The ultimate end for humanism is a utopian society society free of anything that would abate its quality or progress. Included in this is a consideration for issues such as economy, natural resources, and population growth. Becuase of its utopian agenda, secular humanists believe that euthanasia and suicide should be viewed as a valid course of action for doing away with things and persons that are deemed a burden to society and an impediment to their utopian agenda.

I hope that you read this and weigh it carefully–and I hope that you become repulsived by the extremely and explicitly inhumane statments of the secular humanists who advocate euthanasia. The fourteenth common principle of the Humanist Manifesto II states, “The world community must engage in cooperative planning concerning the use of rapidly depleting resources. . . . Ecological damage, resource depletion, and excessive population growth must be checked by international concord.” Furthermore, the fifteenth common principle states, “It is the moral obligation of the developed nations to provide . . . massive technical, agricultural, medical, and economic assistance, including birth control techniques, to the developing portions of the globe.” Although these statments seem tame, they become frightening when we see how they are utilized and applied in euthanasia literature.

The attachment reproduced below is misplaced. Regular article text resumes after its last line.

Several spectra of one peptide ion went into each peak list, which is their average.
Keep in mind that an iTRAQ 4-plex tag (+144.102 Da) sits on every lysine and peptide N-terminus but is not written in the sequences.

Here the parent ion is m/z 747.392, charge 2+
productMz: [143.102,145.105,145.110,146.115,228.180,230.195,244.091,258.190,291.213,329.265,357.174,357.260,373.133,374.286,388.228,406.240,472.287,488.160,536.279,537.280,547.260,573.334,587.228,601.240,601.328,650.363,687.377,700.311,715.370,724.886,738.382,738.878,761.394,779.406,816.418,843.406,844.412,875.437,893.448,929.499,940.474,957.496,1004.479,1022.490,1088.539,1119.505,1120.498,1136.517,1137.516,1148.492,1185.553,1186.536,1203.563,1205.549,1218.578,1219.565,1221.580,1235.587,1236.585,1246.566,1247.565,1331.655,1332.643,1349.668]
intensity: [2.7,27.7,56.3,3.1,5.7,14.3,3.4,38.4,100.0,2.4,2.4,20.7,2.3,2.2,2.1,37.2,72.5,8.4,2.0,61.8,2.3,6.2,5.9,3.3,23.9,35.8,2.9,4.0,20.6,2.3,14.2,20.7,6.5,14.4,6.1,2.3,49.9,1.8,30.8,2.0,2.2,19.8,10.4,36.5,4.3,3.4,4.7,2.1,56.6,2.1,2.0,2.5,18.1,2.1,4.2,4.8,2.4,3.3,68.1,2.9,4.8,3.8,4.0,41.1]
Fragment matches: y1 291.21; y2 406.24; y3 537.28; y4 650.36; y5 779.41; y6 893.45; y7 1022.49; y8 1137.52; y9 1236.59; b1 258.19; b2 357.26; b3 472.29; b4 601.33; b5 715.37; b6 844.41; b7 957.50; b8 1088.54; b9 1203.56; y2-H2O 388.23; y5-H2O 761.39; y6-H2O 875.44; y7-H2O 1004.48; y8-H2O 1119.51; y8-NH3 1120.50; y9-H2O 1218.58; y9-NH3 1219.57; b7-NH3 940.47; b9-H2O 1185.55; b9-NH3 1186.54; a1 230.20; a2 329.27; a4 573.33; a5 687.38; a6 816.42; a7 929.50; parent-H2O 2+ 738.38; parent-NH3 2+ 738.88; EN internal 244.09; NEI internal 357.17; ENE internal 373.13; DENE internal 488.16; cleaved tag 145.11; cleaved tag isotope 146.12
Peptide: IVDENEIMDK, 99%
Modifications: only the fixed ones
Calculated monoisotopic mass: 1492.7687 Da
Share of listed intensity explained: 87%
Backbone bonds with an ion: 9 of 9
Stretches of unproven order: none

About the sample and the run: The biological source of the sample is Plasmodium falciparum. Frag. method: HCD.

According to Christian Barnard, the best way to deal with the problems brought about becuase of an ever increasing population competing for ever depleting natural resources is death. Because of his secular humanist committment to the evolutionary principle of natural selection, he thinks that suicide is the natural and logical course of action for dealing with the problem. He says,

As the aged are already one of the high-risk sucide groups, it seems logical to assume that the total number of sucides for almost all population groups will increase dramatically . . . I cannot think of a more civilized approach to the problem. Suicide is a basic human right and should be an option always available to the individual.

By

>American Religious Groups on the Decline?

>In USA Today, there is an interesting article on the findings of the American Religious Identification Survey (ARIS). The article begins:

When it comes to religion, the USA is now land of the freelancers. The percentage. of people who call themselves in some way Christian has dropped more than 11% in a generation. The faithful have scattered out of their traditional bases: The Bible Belt is less Baptist. The Rust Belt is less Catholic. And everywhere, more people are exploring spiritual frontiers — or falling off the faith map completely.